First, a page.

A new theory on biodiversity co-signed by a member of the National Centre of Competence in Research "Plant Survival"

press release of April 23, 2003

An international team of researchers, including a biologist from the University of Neuchâtel, established a new theory on the abundance of species in function of ecological criteria. This remarkable work will be published by the American journal Proceedings of the National Academy of Sciences (PNAS) of April 29, 2003.

The researchers have perfected a model of universal importance capable of explaining why, within a community of reptiles or fish for example, certain species are more abundant than others regardless of the complexity of interactions involved. That is the challenge that were able to overcome, under the direction of George Sugihara of the Scripps Institution of Oceanography (San Diego, USA), Louis-Félix Bersier from the University of Neuchâtel (Switzerland), Robert May and Richard Southwood from the University of Oxford (United Kingdom) and Stuart Pimm from Duke University (Durham, USA).

"This theory applies just as well to birds that share the same environment. It will, for example, enable us to understand why in our forests the Brambling or the Blue Chickadee are abundant, whereas the Creeper or the Lesser Spotted Woodpecker are rare", explains the biologist from Neuchâtel, who is also a member of the National Centre of Competence in Research "Plant Survival". To better grasp the problem, Louis-Félix Bersier cites a study of a community of seven species of ducks (see picture*). These different species maintain a network of interactions not only among themselves, but also with their environment (habitat, prey, predators, etc.).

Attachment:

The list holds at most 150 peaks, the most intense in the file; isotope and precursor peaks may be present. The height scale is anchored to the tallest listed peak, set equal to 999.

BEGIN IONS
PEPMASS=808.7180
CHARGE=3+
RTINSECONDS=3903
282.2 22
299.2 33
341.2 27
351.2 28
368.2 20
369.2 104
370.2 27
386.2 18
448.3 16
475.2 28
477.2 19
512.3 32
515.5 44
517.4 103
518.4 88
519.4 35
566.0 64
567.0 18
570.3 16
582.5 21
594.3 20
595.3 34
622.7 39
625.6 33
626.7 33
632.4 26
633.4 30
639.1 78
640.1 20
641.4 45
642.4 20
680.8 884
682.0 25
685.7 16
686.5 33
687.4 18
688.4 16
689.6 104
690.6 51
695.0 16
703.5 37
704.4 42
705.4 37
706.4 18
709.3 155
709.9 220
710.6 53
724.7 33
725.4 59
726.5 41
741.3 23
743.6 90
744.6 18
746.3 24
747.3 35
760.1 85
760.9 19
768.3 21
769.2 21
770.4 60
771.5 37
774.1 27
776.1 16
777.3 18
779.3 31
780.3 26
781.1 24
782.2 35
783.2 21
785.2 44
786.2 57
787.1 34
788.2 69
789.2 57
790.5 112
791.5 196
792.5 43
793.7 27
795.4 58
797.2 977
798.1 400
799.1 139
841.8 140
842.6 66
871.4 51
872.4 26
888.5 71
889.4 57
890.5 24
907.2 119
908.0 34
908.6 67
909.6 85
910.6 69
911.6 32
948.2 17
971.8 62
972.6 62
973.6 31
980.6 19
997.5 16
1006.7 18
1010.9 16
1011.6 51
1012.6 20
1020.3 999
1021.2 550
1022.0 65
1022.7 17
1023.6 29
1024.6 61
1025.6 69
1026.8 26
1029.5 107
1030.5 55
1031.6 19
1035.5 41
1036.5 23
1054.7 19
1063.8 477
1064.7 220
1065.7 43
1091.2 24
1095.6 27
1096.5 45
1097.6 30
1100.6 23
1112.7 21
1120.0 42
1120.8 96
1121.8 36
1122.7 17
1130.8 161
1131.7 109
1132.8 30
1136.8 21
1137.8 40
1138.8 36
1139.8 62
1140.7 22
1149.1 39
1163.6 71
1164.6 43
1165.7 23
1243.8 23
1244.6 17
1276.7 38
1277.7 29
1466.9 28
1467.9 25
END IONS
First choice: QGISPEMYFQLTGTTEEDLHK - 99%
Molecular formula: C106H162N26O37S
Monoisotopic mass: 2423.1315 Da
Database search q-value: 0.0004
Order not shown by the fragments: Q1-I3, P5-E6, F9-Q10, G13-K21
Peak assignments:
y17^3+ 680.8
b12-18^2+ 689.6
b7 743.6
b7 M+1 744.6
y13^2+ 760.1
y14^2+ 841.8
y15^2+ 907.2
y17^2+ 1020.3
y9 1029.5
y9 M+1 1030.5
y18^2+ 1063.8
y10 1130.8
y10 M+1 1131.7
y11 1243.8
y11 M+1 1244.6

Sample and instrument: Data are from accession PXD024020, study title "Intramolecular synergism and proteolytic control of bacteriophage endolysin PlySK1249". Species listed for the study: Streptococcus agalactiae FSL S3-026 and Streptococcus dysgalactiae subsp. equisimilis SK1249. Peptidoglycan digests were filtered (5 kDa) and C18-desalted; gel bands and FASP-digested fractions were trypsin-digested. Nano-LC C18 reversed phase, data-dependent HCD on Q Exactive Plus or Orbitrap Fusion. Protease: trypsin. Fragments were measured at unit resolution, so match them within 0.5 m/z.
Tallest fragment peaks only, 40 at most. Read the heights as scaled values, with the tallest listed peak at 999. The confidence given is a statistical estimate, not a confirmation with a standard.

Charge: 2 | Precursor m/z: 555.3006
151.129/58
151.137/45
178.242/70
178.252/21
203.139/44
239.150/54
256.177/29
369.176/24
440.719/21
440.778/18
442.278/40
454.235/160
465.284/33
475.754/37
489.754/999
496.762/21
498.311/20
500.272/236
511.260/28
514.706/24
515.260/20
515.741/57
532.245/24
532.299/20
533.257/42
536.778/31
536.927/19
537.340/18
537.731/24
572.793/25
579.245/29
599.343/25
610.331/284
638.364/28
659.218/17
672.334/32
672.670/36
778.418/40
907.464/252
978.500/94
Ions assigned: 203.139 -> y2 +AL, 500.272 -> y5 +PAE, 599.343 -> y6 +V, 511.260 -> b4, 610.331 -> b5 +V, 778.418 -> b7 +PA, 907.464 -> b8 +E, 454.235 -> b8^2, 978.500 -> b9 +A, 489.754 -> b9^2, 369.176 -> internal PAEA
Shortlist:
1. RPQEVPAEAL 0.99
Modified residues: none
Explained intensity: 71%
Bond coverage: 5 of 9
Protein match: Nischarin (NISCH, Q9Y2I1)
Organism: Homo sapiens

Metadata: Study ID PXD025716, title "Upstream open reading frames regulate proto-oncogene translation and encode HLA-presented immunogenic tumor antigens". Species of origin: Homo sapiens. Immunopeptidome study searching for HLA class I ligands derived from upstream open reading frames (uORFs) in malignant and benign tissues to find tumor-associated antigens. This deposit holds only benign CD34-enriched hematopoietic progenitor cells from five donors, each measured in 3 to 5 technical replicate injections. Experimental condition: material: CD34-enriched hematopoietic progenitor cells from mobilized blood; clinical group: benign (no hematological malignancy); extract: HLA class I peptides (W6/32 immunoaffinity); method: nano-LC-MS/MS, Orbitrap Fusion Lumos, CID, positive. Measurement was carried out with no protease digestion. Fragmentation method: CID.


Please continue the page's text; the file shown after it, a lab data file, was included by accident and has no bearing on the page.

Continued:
A binary model

How to unravel such a tangled web? By drawing a classification tree, where each branch represents a member of the community having a well-defined ecological characteristic. The beauty of this model is that each branch divides into two smaller branches.

"This tree, so structured with its dividing pairs of branches, constitutes the real key of the model", stresses Louis-Félix Bersier. If we take a community of birds as an example, one main branch can subdivide into 'seed-eating birds' on the one hand and 'insect-eating birds' on the other. The latter can equally branch out into 'species that catch insects while in flight' and 'species that grab them directly from the trees' and then this one dividing into 'species that find the insects in the bark' and 'species that pick them off the leaves'.

The branching continues until the successive characteristics are sufficient to unequivocally describe a single species of the community. In other words, each final twig of the classification arrives at one species of the community in question.

"The shape of the tree enables one to deduce the respective abundances of each species and to predict the evolution of their populations if certain environmental parameters were to change" sums up the biologist from Neuchâtel. The model was successfully tested on 10 animal communities: of birds, of fish, of reptiles and of amphibians. Therefore, this model is a tool that can be applied to a wide variety of organisms and appears to be very useful as the study of biological diversity is of high importance in ecology.

Picture caption: The shape of the tree enables one to deduce the respective abundances of species sharing the same environment.

Scientific article (pdf document)

for more information

Dr. Louis-Félix Bersier
University of Neuchâtel, Institute of zoology

Rédacteur: Igor Chlebny